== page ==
While we can argue the merits of separation all day, the fact is that neither designers  nor developers operate in a vacuum, completely cut off from the other.  There is a symbiotic relationship between the two, put in place by the very nature of the work.  Considering how tightly the Internet connects us all together, it seems even more counterintuitive to fight to keep the right and left brains completely divided. After all they do make up one mind.

Top 5 Reasons Your Hair Salon Needs a Website

Maybe you’ve had a successful hair salon for years and your flow of clients is in and out like a Manhattan revolving door. Or perhaps, you just started one and are struggling to pack the chairs and fill the appointment book.  Regardless, both need a website.  It would seem that the latter would be more in need.  But here are the top 5 reasons why both do and how it benefits the one with the successful streaks AND the one that’s a little green at the roots.  Because the goals of a hair salon  aren’t to create just great client impressions when they walk out the door, but even before they get there or perhaps know that you exist.  How so?  Read on….

1st Show that You Are a Cut above the Rest ~ Perhaps you can highlight with the talent of Picasso or have the most stylish stylists in a 50 mile radius- if you don’t advertise it, word of mouth is probably not enough to keep your book of business on the incline despite a declining economy.  Grooming is one of the “extras” that many people can’t justify when the light bill is due and groceries are in need. In today’s tough economy improving the growth and profitability of your hair salon needs to be a high-priority and this is one tool you’ll want to have in the kit.  Having a website shows potential and repeat customers that you really mean business about your business.  It reflects another level of professionalism for clients and to the industry.  Remember, the goal is to create a great impression on a client both before they come to the salon AND after they see their reflection in the mirror.

2nd   Add Social Media Presence to Your Menu ~ Running a hair salon requires interaction with a lot of people and why not let that network work for you. What do I mean by that?  I mean getting people to Like You on Facebook, connect with you via Linked-In and chat about you on Twitter. With constantly changing styles, promotions, and products you shouldn’t have a problem finding topics to talk or Tweet about.  This is an ever-evolving industry and you can take advantage of that using the free resource of Social Media. Use it to show others that you are tapped into the most current trends in hairstyling, makeup, products or whatever your salon may specialize in.  And speaking of specialties, if you have one in particular-like you wax as smooth as a baby’s bottom or have a stylist who coifs with the precision of Edward Scissorhands-then Social Media is the perfect place to create hype about the talents in your establishment.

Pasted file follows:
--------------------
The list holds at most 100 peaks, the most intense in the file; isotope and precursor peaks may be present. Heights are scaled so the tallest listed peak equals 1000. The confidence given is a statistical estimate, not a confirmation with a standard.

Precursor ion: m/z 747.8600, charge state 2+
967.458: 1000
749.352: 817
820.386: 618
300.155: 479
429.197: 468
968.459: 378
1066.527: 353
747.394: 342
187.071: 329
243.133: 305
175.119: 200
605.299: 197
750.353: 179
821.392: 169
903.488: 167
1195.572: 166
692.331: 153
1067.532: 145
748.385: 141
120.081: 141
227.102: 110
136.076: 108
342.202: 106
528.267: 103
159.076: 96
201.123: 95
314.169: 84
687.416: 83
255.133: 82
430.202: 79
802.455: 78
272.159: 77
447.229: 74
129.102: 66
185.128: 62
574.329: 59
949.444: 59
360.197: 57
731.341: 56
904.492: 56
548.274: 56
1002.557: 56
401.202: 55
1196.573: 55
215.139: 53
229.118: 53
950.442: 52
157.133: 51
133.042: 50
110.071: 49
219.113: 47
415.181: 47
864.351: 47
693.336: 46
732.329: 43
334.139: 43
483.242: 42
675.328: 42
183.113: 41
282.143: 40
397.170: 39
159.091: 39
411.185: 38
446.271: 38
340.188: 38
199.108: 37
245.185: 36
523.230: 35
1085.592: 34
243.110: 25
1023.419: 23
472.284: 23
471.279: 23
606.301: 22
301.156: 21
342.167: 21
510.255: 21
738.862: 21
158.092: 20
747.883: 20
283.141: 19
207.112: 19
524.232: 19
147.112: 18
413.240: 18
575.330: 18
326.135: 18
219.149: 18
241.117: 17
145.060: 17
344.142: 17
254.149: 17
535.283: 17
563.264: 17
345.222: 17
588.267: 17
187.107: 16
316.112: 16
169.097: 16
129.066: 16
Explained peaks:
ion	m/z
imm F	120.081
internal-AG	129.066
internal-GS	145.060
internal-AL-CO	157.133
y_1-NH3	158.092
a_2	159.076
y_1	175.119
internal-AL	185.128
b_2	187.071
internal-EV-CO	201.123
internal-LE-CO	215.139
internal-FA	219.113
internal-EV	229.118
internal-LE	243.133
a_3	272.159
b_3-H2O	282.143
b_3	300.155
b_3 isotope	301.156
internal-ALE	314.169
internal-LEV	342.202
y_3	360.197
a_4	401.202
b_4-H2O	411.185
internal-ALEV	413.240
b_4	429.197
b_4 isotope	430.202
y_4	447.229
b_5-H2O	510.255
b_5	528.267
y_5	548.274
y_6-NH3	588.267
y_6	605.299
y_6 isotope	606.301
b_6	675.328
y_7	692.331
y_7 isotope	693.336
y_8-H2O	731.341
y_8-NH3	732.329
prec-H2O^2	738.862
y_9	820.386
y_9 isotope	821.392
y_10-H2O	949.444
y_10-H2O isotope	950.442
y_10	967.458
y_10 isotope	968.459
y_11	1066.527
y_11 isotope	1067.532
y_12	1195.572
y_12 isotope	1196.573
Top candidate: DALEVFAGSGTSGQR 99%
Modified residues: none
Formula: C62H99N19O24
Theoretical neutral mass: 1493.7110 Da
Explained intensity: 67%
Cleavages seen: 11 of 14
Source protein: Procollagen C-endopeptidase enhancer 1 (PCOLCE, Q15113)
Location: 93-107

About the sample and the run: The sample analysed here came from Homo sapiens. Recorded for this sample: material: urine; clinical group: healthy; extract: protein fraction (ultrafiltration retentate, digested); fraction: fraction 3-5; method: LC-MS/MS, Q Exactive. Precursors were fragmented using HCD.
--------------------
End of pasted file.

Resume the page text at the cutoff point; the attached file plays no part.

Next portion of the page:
3rd Great Referencing Tool for the Trade ~ A website is a great place to let your work shine and the words of your clients work for you.  Often, word of mouth helps as much as it can hurt.  Letting others “hear” from current/past clients does influence decisions…especially in service-providing industries.  Most repeat customers would love say how Thomas keeps their true roots invisible or Shelly is a Shear-tress like no other AND see it in print!  No to mention that playing to a client’s ego in this manner, is also another way to keep their business at your business.  I mean this is an industry of vanity after all…

4th  Stylistas, the Cutting Floor to Web Design ~ A great look and feel website should engage visitors and compel them to spend time there.  You are in luck in this particular industry because the variety of website designs available can vary as much as shades of blond.  But you also have to know which to choose based on your demographics, clientele and other such factors.  Don’t forget that when selecting one, it should reflect both your vision for your business and the clientele walking through its doors. Keeping this in mind, don’t fail to have fun with it. I mean it isn’t a law firm for goodness sake-so you can push the envelope of creativity without seeming over-the-top.

5th  Picture Perfect Coiffing & Selling ~ Photo Galleries aren’t fabulous only in SoHo but can be just as spellbinding on the www while exhibiting your stylists’ work.  There are various choices to do so…like a slide show, a flip/style online book or even a Virtual Tour of your Salon while talent’s in motion.  It will be engaging and be a non-traditional way of showing off your talented team.

Decide Who Will Make the Cut
~ If don’t have a salon website already but are now convinced you need one, here are some considerations when choosing a website designer and/or company:

Find one that you feel understands your salons demographics and how to reflect it on the website.

Know that imagery will be crucial for your website.  So make sure that you have “web-worthy” photographs to showcase the talents of your team and use stock photography where needed to beautify the site.

Make sure they will write your content with commonly used keywords that are frequently used when searching for hair salons, especially in your geographic region.

At Design Theory, we’d love to help you take your business to the next level of design and success. As such, we now have great packages specifically designed for hair salons that will help you blow away your competition.

5 Clean Website Designs for Inspiration